Furfaro Awarded $4.5M to Develop Hypersonic Guidance Systems
SIE professor Roberto Furfaro has been awarded $4.5 million to lead the development of improved guidance, navigation and control systems for autonomous vehicles operating at hypersonic speeds. The three-year proposed research is sponsored by the Joint Hypersonic Transition Office through the University Consortium for Applied Hypersonics (UCAH).
Hypersonic speed – of Mach 5 or higher – is speed that exceeds five times the speed of sound. As the United States works to develop hypersonic technologies, research in the field has never been more important.
"Many conventional systems are designed using linear theory, and are not designed to fly or intercept at that speed," Furfaro said. "There are a lot of things happening in hypersonic flow that are so nonlinear that they are not fully understood, and that we need to characterize if we want to design systems that work under these conditions."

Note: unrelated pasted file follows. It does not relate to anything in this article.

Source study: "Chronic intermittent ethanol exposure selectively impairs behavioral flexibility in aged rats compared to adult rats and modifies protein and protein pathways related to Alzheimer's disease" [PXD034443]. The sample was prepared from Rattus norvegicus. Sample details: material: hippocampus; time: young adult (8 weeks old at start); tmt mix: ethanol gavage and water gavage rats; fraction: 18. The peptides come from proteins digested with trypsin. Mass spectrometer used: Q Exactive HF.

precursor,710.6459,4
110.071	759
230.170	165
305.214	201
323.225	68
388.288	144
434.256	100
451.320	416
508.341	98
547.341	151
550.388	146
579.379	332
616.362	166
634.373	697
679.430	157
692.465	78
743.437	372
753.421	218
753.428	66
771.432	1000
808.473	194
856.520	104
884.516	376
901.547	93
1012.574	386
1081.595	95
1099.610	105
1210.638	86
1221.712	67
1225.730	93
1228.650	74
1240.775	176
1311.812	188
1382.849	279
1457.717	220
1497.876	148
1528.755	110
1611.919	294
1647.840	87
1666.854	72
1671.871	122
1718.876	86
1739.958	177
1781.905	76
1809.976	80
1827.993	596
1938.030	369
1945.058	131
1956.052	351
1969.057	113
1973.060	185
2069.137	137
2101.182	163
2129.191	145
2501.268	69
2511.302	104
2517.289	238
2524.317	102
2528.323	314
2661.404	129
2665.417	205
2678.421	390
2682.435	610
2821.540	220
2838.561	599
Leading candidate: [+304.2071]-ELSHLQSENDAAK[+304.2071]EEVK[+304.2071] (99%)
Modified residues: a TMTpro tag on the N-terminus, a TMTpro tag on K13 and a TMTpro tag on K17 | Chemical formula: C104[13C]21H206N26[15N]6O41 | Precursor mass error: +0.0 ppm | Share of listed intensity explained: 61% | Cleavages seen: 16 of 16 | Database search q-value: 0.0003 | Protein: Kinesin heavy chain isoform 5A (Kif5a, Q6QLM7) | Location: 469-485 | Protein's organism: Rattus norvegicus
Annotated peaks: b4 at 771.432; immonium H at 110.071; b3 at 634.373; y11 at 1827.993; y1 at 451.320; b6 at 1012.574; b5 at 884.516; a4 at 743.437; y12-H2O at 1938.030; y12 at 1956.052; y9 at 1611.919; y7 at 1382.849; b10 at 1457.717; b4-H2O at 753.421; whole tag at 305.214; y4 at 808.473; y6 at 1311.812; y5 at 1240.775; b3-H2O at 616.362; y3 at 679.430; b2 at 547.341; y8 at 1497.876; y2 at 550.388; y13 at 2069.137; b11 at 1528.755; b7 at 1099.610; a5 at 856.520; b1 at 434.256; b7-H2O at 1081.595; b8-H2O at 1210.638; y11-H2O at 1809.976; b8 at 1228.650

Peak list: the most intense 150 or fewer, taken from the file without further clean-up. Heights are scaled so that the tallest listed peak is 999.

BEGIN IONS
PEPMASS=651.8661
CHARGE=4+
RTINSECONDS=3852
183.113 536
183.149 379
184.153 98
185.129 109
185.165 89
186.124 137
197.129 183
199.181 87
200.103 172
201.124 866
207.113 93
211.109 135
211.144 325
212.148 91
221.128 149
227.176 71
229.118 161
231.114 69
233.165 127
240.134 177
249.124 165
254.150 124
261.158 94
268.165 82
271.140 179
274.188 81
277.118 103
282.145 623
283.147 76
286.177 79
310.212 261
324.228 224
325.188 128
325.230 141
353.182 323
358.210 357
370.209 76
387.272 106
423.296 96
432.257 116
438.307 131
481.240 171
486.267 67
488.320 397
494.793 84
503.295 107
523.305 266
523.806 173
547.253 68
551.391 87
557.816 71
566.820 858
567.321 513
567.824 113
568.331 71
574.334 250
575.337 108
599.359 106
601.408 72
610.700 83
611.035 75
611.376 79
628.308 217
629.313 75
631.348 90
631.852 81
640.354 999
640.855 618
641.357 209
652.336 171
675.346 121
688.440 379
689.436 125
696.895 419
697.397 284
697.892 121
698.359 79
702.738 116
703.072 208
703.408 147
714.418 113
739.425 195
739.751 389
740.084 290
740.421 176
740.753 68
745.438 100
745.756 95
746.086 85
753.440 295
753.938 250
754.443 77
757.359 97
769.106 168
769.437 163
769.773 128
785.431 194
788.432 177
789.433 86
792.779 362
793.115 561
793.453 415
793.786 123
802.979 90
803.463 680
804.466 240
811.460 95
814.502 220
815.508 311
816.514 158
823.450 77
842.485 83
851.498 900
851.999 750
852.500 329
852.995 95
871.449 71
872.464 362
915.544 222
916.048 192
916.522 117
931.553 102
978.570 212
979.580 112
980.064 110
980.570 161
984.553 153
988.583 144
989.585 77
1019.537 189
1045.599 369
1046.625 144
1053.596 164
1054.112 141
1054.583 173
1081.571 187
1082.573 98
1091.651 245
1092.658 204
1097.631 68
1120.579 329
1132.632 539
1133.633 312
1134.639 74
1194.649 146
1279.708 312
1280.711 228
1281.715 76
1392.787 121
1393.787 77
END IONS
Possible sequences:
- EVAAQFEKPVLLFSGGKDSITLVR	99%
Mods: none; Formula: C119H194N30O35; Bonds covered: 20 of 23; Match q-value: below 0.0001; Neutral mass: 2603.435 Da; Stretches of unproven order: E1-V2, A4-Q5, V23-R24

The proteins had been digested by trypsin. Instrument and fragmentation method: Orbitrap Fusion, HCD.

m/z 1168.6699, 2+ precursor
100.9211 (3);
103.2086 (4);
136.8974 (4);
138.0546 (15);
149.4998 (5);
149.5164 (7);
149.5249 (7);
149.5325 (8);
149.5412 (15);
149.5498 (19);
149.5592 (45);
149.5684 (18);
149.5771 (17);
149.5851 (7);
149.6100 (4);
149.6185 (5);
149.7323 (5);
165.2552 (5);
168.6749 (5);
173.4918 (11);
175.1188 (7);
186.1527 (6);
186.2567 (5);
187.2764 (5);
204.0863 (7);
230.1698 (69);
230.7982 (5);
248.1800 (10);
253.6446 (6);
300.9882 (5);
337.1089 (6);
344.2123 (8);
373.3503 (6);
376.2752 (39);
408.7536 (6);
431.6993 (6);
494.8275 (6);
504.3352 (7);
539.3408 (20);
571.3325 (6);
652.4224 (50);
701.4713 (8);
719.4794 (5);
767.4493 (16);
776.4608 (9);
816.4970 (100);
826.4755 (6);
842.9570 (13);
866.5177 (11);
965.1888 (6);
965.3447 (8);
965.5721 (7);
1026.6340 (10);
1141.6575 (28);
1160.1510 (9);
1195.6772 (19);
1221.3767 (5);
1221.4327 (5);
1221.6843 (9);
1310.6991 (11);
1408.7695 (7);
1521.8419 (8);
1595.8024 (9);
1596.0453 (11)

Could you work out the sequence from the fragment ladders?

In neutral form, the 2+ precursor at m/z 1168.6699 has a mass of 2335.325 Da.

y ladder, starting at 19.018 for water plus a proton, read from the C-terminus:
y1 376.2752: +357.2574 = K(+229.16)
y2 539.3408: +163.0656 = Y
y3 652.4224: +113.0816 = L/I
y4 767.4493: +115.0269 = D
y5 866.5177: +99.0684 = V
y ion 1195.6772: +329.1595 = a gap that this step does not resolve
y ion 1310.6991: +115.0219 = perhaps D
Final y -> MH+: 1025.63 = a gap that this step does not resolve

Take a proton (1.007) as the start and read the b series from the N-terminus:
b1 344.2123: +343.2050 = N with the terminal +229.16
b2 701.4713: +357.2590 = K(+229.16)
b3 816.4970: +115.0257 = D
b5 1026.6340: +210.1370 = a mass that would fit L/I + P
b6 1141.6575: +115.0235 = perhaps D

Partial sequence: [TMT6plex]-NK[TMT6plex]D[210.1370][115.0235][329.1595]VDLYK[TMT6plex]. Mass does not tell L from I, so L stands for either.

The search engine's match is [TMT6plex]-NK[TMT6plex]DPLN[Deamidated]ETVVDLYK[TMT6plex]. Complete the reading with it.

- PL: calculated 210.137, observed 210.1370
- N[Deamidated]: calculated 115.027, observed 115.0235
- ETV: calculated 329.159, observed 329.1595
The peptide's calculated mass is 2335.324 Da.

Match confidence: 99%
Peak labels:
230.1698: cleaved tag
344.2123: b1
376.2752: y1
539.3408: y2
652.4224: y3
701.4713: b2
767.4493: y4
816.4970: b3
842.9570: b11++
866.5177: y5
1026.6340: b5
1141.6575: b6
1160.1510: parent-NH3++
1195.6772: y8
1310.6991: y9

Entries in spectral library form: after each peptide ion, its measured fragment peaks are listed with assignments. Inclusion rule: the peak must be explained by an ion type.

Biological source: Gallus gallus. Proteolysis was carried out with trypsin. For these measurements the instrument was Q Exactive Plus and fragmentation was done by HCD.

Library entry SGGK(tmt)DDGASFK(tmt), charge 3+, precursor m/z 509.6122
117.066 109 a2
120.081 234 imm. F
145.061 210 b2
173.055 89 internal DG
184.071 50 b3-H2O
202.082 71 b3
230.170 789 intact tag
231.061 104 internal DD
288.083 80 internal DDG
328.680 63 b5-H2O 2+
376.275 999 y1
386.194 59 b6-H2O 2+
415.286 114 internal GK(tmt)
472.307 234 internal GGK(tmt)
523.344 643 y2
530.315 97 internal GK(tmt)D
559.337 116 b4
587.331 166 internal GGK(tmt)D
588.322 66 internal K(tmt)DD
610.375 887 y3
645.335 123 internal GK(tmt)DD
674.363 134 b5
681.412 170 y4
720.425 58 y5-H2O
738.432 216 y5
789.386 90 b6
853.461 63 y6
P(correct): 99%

UArizona is home to the Arizona Research Center for Hypersonics, where researchers conduct simulations and wind tunnel tests to learn more about how vehicles behave in extreme environments. The artificial intelligence-powered guidance, control and navigation methods Furfaro and his team develop will act as the "brain" of hypersonic vehicles – including interceptors, which are high-speed, maneuverable vehicles designed for defense against enemy aircraft.
"This investment is a major win for our burgeoning hypersonic research program," said David W. Hahn, the Craig M. Berge Dean of the College of Engineering. "Roberto has a broad range of expertise in areas including space flight mechanics and machine learning, making him and his team exceptionally well qualified to lead this effort."